The pandemic has created uncertainty in almost every aspect of daily life. Dance companies in Singapore, like other performing arts groups, have not been able to stage public performances for months. The National Arts Council has been helpful with the Arts and Culture Resilience Package grant, the Capability Development Scheme for the Arts (CDSA), and the Digital Presentation Grant for the Arts (DPG). Some dance groups have been responsive, venturing into new territory to record their repertoire at various studios or theatres, while others used the DPG grants for livestreaming of their dance productions from the studios.
However, audiences and artistes evidently prefer to connect with each other through live performance, as direct communication between them is more satisfying. In recent months, there have been windows of opportunities to perform at theatres. The result is impressive.
The Bhaskar Arts Academy co-produced “The Butterfly Lovers” with the Singapore Chinese Cultural Centre, its landmark cross-cultural dance production which premiered in 1958. This is not a restaging but a newly choreographed dance drama by Meena Meenakshy, who is Co-Artistic Director at the Bhaskar’s Arts Academy and Principal of the Nrityalaya Aesthetics Society in Singapore. Meena flew back to Singapore in November and worked intensively with the all-Singaporean female cast for the timeless tale to be told in an innovative way. The music was by Dr Rajkumar Bharathi, an accomplished composer, and Neil Chua Wey Chong who is known for his cross-cultural work played the ruan, a traditional Chinese plucked string instrument. This produced an elegant fusion of Indian and Chinese music. The three-act dance-drama selected plots of the versions Meena read, thus different from the 1958 version which followed the story of the Yue Opera film closely. The more original choreography was the inclusion of two group dances that featured the classmates of Liang Shan Bo and Zhu Ying Tai in their study and leisure times. The dancers’ rhythmic stomping of their feet, the quick change of hand gestures and floor patterns were done in impeccable unison. Their teasing added some comical elements and revealed Shan Bo’s close relationship with Ying Tai. Liang Shan Bo, danced by Malini Bhaskar, shifted through complicated rhythms and balances at ease with the narration of the character’s Nritya clearly in every scene. Her duets were with Sarenniya Ramathas who played Yingtai, donned in beautiful Chinese opera costume and ghungroo (ankle bell), adding to the delight of cultural blending.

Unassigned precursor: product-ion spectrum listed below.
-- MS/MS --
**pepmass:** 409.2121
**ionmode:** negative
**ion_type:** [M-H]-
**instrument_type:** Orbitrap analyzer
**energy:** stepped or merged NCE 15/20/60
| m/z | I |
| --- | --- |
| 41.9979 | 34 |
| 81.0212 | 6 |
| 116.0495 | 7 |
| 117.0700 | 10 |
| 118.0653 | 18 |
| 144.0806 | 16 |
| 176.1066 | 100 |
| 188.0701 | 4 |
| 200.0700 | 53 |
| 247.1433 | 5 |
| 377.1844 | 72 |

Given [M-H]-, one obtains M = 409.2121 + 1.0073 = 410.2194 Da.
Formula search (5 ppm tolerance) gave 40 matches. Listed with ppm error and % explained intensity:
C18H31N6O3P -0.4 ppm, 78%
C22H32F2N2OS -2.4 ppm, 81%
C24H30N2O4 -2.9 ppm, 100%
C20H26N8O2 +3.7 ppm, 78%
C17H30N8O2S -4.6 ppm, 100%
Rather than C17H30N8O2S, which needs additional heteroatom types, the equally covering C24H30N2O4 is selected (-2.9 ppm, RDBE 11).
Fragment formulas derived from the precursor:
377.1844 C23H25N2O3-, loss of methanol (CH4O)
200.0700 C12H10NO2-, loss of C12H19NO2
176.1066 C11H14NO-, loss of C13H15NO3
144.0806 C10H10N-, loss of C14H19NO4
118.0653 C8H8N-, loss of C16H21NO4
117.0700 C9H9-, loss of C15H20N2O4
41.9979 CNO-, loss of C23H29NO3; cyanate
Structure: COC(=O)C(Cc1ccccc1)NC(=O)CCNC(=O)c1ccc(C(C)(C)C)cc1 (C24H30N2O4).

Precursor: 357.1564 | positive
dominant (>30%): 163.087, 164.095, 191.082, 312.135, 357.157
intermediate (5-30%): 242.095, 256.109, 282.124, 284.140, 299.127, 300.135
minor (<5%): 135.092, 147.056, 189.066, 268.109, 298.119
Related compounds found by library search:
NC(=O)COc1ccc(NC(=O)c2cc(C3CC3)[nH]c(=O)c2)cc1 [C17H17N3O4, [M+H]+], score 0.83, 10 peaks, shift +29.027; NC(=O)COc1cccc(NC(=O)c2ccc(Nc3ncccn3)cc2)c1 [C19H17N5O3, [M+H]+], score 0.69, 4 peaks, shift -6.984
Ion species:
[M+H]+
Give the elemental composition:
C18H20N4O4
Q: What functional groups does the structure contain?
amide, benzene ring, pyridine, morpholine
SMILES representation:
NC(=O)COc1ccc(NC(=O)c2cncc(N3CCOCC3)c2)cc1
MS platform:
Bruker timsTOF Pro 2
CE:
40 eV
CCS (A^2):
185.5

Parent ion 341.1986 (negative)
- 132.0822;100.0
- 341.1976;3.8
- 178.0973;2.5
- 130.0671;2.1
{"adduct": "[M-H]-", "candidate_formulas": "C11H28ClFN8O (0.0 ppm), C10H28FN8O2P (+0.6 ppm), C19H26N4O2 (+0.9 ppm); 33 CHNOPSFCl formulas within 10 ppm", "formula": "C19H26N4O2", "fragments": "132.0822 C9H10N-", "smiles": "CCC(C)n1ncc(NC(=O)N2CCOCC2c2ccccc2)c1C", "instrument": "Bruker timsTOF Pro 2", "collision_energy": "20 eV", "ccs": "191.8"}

Sri Warisan Som Said Performing Arts on the other hand, staged “PERMATA”, tracing the Malay dances staged by Sriwana and the now disbanded National Dance Company. It is a remarkable achievement to connect to the past by showcasing the classic repertoire with details. The narration of the background by Marina Yusoff on screen before each item greatly added to the historical value of the presentation. These include 9 dances taught by the renowned Indonesia choreographer dancer Madam Liauw Tjien Yan Liew, two dances by Francis Yeo from the National Dance Company, and a dance taught by Indonesian teacher Nasrun, from the 50s to the 70s. “PERMATA” is an exemplary showcase for keeping Malay dance heritage alive.
Nurturing young talent is key to carry the past of our dance heritage to the future. It is with this objective in mind that Jenny Neo, the Artistic Director of the Singapore Chinese Dance Theatre, and Benedict Soh Kian Leng, the Creative and Production Director of the company, guided 11 young choreographers to present their new works in a recent production entitled “Yesterday, Today and Tomorrow”. These new works featured by the Singapore Chinese Dance Theatre (SCDT) include solo dance, duet, and dance with small ensemble. The topics range from environmental issues in “Interdependence”, danced by two students of National University of Singapore, Teo Kate-Lyn and Teo Ning Ginn; “Chasing Dream” by Yong Fong Sin; searching for cultural identity in “Going Home” by Malaysian interdisciplinary artist and researcher Chan Kar Kar etc. Most of these young choreographers and dancers received professional training at dance academies or Universities’ dance departments and are technically competent. Some of them demonstrated their ability of conveying choreographic ideas with clarity and got their messages across through movements. This is a project that has great potential to groom artistes who tell stories through dance that resonates with audiences in the years to come.